inautonews says that Nissan expects its Leaf sales to double in 2012.  Nissan has already sold more than 20,000 Leafs this year. Most of the cars were sold in Japan and the United States. Next year it is looking at sales around 40,000.  Meanwhile Consumer Reports gives us more observations from driving the Leaf.

Japan is extending its green car tax breaks for another four years posts businessGreen. The greenest cars such as hybrids and electric vehicles do not face any tax, cutting the price of popular green cars such as Toyota’s Prius hybrid or Nissan’s electric leaf by around 150,000 yen ($1,900). Other low-emission vehicles also face lower levels of tax than higher-emission models.

Pike Research thinks that high prices are going to limit the growth of EVs in 2012.  The think tank says that American consumers looking for an affordable EV next year will have to keep waiting. Nissan raised the price of the Leaf for 2012, and while the 2012 Chevrolet Volt will sell for $1,000 less, the car comes without several features that were previously standard but are now options. Its consumer surveys show that people want green cars in the low $20,000 range but are instead being offered cars $30,000 and more. Pike Research’s industry predictions for 2012 include the following:

— Car-sharing services will expand the market for EVs and hybrids.

— Battery production will outstrip vehicle production.

— The Asia-Pacific region will become the early leader in vehicle-to-grid (V2G) systems.

— Third-party EV charging companies will dominate public charging sales.

— Employers will begin to purchase EV chargers in large numbers.

 

The Independent adds that if Americans are going to buy EVs, “it is going to take the heavier hand of government.

Renewable Energy Magazine says that 9 Japanese companies are promoting quick charging for EVs. Toyota, Honda, Mitsuibishi and six other firms have formed an organization to provide membership-based quick-charging services for users of electric vehicles (EVs). Members will pay a fee to join the service and their information will be kept in a central database. The organization will then make charger information, such as number and location, available to members, thus facilitating convenient and efficient charging.

Wireless electric car charging is coming writes plugincars.  Wireless charging addresses the anxiety over having to learn a new way to fill your car up with electricity—all you have to do is park, and these automated systems will do the rest for you. Pike Research forecasts that car fleets that can share charging docks are the mostly likely early adopters. Sears is working with Evatran to install home wireless EV charging stations.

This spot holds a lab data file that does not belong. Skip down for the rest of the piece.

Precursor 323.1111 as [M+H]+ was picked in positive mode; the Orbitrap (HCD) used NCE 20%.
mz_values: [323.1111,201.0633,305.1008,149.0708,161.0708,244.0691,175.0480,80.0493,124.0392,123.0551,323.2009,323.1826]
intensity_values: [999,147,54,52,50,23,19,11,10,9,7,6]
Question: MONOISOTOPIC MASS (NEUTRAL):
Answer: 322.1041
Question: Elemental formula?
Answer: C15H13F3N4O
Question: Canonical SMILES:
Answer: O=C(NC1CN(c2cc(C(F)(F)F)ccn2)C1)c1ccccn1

Energy Efficiency News tells us that Amazon is now selling the GE EV charger. Electric vehicle drivers in the US and Canada can now buy GE’s wall-mounted charging point online, just like any other Amazon product. The $1100 charger can fully charge a 24 kWh battery in 4-8 hours, compared to 12-18 hours using a standard electrical outlet.

Better Place is swapping batteries in China to speed up the recharging experience writes CleanTechnica. The company is working with China Southern Power Grid to build an EV battery switching facility in the city of Guangzhou, the third largest city in China. The idea is to make battery switching more convenient that regular recharging and as quick as filling your car with gasoline. Using advanced automated equipment, from start to finish, the whole process takes just a few minutes.

Chicago is introducing a car sharing program using solar-powered recharging stations by the spring of 2012 according to CleanEnergy Authority. The city’s I-GO car sharing program is rolling out 36 EVs and 18 solar-powered charging stations throughout the metro area. The 18 stations will have two bays reserved for I-GO cars and two that will be publicly available for anyone else in the city who wants to charge their plug-in electric vehicle.

Bloomberg notes that the Pennsylvania turnpike will have 17 recharging stations by 2013. There will be Level II charging stations, which can charge a car in about four hours, and Level III charging stations, which can charge a car in about 20 minutes. What the fee may be for using the charging station is still to be determined.

Last week we mentioned that Ikea was opening EV charging stations at its stores on the west coast of the US.  Now we hear from the Milwaukee Business Journal that Kohl’s department stores is opening 33 recharging stations across the US. All stations should be operating by the end of 2013.

Wichita, Kanasas has its first recharging station reports KSCW while mySA says that San Antonio, Texas now has 6 new recharging stations


 

 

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1 Comment on The Week in EVs

  1. Elroy Jetson says:

    Given the very hilly nature of Pennsylvania, it’ll be interesting to see how busy those recharging stations get and how often pure EVs ply those roads (vs extended range EVs like the Volt).